In 2008 and 2009 the Centers for Disease Control and Prevention’s National Survey on Drug Use and Health asked 92,264 people 18 and over about their suicidal thoughts, allowing the CDC to release data about suicidal thoughts state-by-state. So if you’re reading this in Utah get out while you still can because they have the highest rate of suicidal thoughts out of all 50 states..
Here’s a summary of their highest and lowest findings:
Adults in Georgia… were least likely to report having had suicidal thoughts (2.1%) in 2008-09; residents of Utah, at 6.8%, were most likely. Georgia also had the lowest rate of suicide planning (0.1%), but… Rhode Island… had the highest: 2.8% planned to kill themselves.
The CDC said that some states might have higher rates of suicidal ideation because they also have higher rates of unemployment and divorce, sparse social networks and inadequate medical support, or greater access to lethal means, such as guns. They also note that young people and women commit suicide in greater numbers and that suicidal people might tend to flock towards places where other suicidal people live.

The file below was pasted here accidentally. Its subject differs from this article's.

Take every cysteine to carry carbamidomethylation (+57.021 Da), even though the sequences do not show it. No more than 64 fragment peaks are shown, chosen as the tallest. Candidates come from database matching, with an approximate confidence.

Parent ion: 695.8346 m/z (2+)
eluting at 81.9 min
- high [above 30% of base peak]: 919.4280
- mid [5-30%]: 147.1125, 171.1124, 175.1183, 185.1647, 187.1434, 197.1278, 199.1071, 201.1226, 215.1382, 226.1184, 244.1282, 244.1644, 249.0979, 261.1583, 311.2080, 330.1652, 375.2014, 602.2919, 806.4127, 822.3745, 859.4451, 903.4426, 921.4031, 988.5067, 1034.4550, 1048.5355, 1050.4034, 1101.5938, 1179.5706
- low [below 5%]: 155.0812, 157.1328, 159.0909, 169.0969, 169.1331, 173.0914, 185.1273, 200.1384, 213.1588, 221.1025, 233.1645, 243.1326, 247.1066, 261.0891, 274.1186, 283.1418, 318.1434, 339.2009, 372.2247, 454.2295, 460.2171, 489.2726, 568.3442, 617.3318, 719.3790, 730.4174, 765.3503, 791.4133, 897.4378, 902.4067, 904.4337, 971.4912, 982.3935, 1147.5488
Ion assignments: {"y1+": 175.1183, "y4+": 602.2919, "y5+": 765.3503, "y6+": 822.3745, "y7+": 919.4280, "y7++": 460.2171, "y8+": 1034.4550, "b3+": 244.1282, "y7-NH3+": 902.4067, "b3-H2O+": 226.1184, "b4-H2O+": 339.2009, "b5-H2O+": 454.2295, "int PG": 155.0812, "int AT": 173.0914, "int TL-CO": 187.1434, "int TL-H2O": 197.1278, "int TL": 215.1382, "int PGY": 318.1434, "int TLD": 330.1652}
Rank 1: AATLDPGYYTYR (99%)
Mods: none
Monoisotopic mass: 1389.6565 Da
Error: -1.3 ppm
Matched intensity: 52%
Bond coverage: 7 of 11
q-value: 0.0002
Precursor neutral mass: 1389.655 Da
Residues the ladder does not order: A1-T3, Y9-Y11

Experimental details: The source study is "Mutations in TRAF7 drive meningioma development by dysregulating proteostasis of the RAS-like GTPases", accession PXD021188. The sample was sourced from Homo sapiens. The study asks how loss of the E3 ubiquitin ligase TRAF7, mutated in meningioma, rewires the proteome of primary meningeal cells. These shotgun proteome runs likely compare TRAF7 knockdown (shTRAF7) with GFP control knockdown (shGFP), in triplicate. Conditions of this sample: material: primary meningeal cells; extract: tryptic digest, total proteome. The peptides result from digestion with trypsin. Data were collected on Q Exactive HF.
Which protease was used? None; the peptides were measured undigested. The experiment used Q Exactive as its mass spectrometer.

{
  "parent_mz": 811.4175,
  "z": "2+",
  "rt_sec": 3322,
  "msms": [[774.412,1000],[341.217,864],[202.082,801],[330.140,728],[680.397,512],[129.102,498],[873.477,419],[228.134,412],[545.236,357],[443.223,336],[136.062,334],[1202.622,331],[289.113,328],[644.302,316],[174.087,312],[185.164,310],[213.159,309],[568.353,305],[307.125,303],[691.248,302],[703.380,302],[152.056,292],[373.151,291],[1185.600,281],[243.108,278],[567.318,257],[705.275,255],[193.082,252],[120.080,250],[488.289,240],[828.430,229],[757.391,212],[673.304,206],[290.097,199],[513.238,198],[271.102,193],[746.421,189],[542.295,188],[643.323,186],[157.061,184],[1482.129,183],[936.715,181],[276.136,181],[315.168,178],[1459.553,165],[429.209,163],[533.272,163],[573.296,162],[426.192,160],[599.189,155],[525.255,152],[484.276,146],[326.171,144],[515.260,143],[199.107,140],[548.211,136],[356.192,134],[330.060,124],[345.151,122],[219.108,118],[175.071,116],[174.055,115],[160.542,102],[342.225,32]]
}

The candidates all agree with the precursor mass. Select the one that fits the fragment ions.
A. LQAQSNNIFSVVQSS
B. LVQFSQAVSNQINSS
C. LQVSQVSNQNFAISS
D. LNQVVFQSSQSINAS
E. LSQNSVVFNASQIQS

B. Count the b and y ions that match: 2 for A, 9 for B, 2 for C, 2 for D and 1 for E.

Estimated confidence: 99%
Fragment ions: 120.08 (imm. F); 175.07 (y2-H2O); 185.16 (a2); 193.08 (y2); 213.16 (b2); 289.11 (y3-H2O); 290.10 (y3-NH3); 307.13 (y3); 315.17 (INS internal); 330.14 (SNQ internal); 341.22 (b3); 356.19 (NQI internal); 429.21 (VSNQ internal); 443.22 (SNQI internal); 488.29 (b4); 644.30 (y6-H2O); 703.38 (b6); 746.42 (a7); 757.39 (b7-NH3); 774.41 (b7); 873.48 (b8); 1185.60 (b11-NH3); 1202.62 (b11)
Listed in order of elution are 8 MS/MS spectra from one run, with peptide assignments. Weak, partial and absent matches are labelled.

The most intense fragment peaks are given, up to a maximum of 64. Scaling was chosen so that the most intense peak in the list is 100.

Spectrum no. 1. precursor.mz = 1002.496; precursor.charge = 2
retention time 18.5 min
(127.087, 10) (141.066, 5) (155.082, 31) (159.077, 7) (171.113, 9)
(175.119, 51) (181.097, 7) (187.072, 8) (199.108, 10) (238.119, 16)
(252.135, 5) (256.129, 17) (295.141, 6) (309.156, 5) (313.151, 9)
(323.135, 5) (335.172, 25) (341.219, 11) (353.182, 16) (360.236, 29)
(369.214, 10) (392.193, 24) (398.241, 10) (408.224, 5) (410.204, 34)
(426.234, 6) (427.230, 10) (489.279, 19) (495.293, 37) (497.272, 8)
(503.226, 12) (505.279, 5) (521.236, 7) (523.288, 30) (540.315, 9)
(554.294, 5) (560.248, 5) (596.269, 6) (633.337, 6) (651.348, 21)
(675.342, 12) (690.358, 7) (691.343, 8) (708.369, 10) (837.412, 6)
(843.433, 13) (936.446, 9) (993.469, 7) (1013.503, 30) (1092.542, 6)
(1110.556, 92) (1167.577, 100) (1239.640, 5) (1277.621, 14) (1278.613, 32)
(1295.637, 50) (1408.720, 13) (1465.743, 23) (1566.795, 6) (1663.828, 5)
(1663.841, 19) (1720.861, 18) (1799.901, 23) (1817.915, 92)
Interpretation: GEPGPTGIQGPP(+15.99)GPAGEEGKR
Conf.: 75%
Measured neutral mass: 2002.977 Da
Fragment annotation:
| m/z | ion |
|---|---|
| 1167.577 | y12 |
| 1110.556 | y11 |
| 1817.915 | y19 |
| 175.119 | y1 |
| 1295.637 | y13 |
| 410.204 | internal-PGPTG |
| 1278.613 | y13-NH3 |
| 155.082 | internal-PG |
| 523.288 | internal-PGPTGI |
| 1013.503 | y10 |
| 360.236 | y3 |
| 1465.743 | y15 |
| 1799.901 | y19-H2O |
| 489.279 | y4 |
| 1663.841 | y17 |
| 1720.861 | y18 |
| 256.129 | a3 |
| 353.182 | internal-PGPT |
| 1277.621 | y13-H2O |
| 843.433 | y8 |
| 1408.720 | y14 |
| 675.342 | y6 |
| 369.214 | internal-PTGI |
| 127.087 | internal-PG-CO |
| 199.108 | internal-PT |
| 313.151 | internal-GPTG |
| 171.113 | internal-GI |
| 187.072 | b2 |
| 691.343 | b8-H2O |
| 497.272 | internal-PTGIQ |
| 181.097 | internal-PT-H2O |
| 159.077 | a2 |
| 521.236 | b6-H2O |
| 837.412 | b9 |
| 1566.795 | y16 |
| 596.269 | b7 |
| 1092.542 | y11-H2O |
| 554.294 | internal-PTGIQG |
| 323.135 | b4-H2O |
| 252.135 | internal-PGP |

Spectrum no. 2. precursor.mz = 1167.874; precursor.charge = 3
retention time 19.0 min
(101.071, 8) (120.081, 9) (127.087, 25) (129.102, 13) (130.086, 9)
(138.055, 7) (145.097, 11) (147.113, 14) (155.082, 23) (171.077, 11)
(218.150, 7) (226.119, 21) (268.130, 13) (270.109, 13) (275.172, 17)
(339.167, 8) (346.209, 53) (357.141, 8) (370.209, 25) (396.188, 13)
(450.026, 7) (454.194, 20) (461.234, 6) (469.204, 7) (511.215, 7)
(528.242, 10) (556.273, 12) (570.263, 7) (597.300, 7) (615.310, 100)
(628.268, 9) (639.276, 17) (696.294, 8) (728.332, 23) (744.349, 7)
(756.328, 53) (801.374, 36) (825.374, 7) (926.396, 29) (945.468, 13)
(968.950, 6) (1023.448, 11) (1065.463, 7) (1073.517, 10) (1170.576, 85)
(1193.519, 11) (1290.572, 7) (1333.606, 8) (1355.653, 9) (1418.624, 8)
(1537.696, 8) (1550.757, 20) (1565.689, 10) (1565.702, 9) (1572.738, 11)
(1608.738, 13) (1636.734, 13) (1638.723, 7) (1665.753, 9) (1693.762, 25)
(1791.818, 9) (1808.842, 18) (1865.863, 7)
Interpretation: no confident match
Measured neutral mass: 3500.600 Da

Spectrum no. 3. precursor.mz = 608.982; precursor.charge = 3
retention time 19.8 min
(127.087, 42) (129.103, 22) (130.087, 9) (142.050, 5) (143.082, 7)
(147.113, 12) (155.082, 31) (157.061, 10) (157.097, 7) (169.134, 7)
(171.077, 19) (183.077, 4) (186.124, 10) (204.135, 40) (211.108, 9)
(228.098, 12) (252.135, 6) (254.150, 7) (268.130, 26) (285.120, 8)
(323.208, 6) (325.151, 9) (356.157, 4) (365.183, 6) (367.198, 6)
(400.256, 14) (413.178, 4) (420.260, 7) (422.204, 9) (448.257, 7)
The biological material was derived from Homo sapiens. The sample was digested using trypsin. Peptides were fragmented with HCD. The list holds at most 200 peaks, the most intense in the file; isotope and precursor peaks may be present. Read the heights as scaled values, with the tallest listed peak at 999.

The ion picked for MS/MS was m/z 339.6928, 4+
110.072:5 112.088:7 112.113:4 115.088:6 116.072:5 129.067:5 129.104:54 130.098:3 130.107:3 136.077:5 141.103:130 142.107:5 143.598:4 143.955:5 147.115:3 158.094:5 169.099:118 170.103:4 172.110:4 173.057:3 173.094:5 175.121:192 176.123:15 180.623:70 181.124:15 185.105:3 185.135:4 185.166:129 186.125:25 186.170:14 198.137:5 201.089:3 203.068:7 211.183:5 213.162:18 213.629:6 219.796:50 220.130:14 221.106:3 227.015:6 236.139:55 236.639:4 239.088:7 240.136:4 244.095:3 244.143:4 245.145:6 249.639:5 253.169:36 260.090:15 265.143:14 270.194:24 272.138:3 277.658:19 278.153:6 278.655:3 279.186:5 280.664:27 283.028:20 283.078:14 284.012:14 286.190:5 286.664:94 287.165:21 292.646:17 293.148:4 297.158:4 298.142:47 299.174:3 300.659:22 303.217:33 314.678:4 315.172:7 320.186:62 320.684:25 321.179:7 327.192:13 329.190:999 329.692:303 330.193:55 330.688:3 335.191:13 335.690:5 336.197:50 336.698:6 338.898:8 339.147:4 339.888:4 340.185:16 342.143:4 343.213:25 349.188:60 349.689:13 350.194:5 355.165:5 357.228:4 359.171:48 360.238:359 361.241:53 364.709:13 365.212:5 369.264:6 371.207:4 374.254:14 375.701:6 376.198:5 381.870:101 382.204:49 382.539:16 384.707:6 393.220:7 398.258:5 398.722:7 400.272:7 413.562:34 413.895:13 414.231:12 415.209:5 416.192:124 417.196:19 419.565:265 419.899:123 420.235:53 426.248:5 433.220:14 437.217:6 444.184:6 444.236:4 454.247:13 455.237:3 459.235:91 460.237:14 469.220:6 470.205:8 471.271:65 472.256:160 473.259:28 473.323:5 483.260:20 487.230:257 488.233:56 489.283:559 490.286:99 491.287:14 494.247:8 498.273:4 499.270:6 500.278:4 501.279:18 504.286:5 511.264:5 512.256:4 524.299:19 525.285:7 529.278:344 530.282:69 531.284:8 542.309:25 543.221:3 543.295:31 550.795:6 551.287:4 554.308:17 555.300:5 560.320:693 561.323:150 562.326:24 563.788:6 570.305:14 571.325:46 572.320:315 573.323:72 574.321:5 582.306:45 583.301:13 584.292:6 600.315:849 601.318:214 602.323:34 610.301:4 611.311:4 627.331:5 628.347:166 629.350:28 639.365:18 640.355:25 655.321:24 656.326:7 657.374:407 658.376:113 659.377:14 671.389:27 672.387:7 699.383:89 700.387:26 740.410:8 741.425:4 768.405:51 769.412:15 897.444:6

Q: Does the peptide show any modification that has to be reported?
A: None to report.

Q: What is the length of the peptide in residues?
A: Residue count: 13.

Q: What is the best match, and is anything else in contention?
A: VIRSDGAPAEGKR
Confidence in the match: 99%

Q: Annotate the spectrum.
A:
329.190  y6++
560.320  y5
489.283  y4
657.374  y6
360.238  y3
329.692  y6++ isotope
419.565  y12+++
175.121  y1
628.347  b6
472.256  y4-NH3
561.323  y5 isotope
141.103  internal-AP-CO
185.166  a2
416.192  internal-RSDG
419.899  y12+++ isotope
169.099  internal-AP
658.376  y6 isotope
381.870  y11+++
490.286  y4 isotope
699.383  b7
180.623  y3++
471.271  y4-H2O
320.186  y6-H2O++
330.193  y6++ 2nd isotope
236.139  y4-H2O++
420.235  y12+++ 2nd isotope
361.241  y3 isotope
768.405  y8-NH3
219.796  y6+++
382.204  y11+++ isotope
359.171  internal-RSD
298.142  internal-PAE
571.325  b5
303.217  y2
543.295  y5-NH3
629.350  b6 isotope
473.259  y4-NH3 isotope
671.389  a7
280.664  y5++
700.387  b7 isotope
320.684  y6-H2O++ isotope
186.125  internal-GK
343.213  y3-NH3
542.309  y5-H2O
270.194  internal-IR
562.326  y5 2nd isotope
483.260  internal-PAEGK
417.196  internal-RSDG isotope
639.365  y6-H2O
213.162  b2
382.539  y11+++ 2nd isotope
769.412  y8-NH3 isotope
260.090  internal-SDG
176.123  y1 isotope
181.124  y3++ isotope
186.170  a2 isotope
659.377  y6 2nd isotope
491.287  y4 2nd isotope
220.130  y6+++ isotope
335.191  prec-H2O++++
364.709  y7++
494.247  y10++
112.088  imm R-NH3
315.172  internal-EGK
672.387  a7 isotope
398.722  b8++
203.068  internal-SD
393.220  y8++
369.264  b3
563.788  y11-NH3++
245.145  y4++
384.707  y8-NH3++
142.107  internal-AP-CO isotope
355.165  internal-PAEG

However, their data noted that “regions that have high rates of suicide contemplation are not necessarily those that have more suicide deaths.” After all, Alaska, New Mexico, Wyoming and Montana have the highest actual rates of suicide even though none of the states made the CDC’s high or low list for suicidal thoughts.
We can all agree though that Utah’s uptight bar policies can make any person want to kill themselves for a drink. Truth.